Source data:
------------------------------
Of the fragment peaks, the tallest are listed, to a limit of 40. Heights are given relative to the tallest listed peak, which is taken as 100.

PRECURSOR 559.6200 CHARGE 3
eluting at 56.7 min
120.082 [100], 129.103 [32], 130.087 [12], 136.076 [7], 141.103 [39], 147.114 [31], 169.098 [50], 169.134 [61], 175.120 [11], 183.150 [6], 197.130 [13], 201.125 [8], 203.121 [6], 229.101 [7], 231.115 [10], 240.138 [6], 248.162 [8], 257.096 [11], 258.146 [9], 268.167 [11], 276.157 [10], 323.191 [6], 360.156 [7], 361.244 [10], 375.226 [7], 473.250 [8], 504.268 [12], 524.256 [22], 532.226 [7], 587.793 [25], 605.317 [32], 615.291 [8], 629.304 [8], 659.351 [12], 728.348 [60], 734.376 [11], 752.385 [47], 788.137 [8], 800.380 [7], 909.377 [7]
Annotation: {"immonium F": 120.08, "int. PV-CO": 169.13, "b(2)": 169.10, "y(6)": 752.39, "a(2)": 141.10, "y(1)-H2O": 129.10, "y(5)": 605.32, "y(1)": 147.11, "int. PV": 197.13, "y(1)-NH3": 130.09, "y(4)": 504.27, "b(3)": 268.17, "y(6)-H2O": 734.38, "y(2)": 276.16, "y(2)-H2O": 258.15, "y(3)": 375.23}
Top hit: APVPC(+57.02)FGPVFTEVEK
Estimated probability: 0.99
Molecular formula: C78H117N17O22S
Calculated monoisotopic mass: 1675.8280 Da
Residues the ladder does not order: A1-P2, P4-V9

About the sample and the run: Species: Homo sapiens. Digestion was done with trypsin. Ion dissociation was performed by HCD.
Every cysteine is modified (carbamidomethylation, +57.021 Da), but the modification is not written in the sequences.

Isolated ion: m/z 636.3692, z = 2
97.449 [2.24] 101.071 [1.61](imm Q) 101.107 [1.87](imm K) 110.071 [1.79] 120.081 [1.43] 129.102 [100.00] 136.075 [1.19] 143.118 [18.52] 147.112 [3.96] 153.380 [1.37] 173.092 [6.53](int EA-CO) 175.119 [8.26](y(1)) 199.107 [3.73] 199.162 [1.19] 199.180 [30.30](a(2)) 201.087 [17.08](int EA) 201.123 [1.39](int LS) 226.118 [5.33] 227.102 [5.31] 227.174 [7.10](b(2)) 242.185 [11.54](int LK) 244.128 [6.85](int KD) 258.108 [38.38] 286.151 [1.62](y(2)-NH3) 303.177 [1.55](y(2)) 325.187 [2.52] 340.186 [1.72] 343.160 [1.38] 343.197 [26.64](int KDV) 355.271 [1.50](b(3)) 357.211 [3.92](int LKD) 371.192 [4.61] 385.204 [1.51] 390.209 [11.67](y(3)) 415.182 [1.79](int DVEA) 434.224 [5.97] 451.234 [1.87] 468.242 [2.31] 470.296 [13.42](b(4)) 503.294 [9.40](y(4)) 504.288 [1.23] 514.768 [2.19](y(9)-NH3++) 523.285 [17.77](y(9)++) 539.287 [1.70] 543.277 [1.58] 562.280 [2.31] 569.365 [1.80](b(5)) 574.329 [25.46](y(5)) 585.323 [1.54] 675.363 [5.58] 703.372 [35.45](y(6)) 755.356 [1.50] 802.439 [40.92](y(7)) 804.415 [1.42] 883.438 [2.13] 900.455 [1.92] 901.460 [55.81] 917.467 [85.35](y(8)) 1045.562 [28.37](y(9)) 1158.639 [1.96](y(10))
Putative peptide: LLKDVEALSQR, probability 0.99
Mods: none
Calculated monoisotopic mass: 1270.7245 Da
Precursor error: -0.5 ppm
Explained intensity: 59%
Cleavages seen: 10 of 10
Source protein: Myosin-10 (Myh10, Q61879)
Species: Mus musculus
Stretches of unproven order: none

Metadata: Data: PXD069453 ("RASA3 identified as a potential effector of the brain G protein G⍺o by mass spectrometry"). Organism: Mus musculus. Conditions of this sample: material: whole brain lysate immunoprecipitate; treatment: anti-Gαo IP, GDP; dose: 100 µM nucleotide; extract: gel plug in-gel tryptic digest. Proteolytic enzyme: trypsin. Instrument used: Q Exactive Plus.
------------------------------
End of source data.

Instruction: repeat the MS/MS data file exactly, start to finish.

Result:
Of the fragment peaks, the tallest are listed, to a limit of 40. Heights are given relative to the tallest listed peak, which is taken as 100.

PRECURSOR 559.6200 CHARGE 3
eluting at 56.7 min
120.082 [100], 129.103 [32], 130.087 [12], 136.076 [7], 141.103 [39], 147.114 [31], 169.098 [50], 169.134 [61], 175.120 [11], 183.150 [6], 197.130 [13], 201.125 [8], 203.121 [6], 229.101 [7], 231.115 [10], 240.138 [6], 248.162 [8], 257.096 [11], 258.146 [9], 268.167 [11], 276.157 [10], 323.191 [6], 360.156 [7], 361.244 [10], 375.226 [7], 473.250 [8], 504.268 [12], 524.256 [22], 532.226 [7], 587.793 [25], 605.317 [32], 615.291 [8], 629.304 [8], 659.351 [12], 728.348 [60], 734.376 [11], 752.385 [47], 788.137 [8], 800.380 [7], 909.377 [7]
Annotation: {"immonium F": 120.08, "int. PV-CO": 169.13, "b(2)": 169.10, "y(6)": 752.39, "a(2)": 141.10, "y(1)-H2O": 129.10, "y(5)": 605.32, "y(1)": 147.11, "int. PV": 197.13, "y(1)-NH3": 130.09, "y(4)": 504.27, "b(3)": 268.17, "y(6)-H2O": 734.38, "y(2)": 276.16, "y(2)-H2O": 258.15, "y(3)": 375.23}
Top hit: APVPC(+57.02)FGPVFTEVEK
Estimated probability: 0.99
Molecular formula: C78H117N17O22S
Calculated monoisotopic mass: 1675.8280 Da
Residues the ladder does not order: A1-P2, P4-V9

About the sample and the run: Species: Homo sapiens. Digestion was done with trypsin. Ion dissociation was performed by HCD.
Every cysteine is modified (carbamidomethylation, +57.021 Da), but the modification is not written in the sequences.

Isolated ion: m/z 636.3692, z = 2
97.449 [2.24] 101.071 [1.61](imm Q) 101.107 [1.87](imm K) 110.071 [1.79] 120.081 [1.43] 129.102 [100.00] 136.075 [1.19] 143.118 [18.52] 147.112 [3.96] 153.380 [1.37] 173.092 [6.53](int EA-CO) 175.119 [8.26](y(1)) 199.107 [3.73] 199.162 [1.19] 199.180 [30.30](a(2)) 201.087 [17.08](int EA) 201.123 [1.39](int LS) 226.118 [5.33] 227.102 [5.31] 227.174 [7.10](b(2)) 242.185 [11.54](int LK) 244.128 [6.85](int KD) 258.108 [38.38] 286.151 [1.62](y(2)-NH3) 303.177 [1.55](y(2)) 325.187 [2.52] 340.186 [1.72] 343.160 [1.38] 343.197 [26.64](int KDV) 355.271 [1.50](b(3)) 357.211 [3.92](int LKD) 371.192 [4.61] 385.204 [1.51] 390.209 [11.67](y(3)) 415.182 [1.79](int DVEA) 434.224 [5.97] 451.234 [1.87] 468.242 [2.31] 470.296 [13.42](b(4)) 503.294 [9.40](y(4)) 504.288 [1.23] 514.768 [2.19](y(9)-NH3++) 523.285 [17.77](y(9)++) 539.287 [1.70] 543.277 [1.58] 562.280 [2.31] 569.365 [1.80](b(5)) 574.329 [25.46](y(5)) 585.323 [1.54] 675.363 [5.58] 703.372 [35.45](y(6)) 755.356 [1.50] 802.439 [40.92](y(7)) 804.415 [1.42] 883.438 [2.13] 900.455 [1.92] 901.460 [55.81] 917.467 [85.35](y(8)) 1045.562 [28.37](y(9)) 1158.639 [1.96](y(10))
Putative peptide: LLKDVEALSQR, probability 0.99
Mods: none
Calculated monoisotopic mass: 1270.7245 Da
Precursor error: -0.5 ppm
Explained intensity: 59%
Cleavages seen: 10 of 10
Source protein: Myosin-10 (Myh10, Q61879)
Species: Mus musculus
Stretches of unproven order: none

Metadata: Data: PXD069453 ("RASA3 identified as a potential effector of the brain G protein G⍺o by mass spectrometry"). Organism: Mus musculus. Conditions of this sample: material: whole brain lysate immunoprecipitate; treatment: anti-Gαo IP, GDP; dose: 100 µM nucleotide; extract: gel plug in-gel tryptic digest. Proteolytic enzyme: trypsin. Instrument used: Q Exactive Plus.